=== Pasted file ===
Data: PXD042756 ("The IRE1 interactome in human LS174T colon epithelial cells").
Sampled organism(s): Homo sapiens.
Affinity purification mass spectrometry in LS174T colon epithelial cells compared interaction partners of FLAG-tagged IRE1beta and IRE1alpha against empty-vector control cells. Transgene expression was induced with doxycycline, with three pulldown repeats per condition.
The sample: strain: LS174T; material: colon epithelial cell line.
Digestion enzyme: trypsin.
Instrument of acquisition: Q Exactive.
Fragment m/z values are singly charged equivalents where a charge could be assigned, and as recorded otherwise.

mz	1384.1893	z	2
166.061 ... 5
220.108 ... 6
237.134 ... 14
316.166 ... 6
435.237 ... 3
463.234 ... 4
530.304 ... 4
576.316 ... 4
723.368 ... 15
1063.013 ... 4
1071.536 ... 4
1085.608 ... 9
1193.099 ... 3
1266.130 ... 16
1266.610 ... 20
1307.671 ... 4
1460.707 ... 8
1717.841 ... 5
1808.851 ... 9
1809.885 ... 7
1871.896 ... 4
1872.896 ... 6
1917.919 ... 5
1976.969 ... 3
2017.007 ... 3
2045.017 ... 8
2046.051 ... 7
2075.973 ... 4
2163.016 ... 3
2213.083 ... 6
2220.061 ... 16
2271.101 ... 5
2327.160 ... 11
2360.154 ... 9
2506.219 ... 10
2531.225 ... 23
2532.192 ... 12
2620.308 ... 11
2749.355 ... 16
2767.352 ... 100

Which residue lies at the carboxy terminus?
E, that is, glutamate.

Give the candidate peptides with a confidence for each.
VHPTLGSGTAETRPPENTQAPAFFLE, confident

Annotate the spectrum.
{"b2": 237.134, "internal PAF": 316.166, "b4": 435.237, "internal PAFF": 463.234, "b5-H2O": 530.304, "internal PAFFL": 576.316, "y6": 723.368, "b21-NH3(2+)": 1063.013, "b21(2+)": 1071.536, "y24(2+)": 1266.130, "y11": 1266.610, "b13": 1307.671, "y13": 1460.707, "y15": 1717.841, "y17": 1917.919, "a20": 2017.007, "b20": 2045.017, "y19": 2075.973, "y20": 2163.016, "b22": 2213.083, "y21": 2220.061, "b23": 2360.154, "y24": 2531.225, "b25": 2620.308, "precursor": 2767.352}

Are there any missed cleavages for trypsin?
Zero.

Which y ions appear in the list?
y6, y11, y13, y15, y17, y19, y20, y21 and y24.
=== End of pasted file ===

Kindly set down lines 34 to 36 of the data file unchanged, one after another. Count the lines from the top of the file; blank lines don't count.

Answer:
2045.017 ... 8
2046.051 ... 7
2075.973 ... 4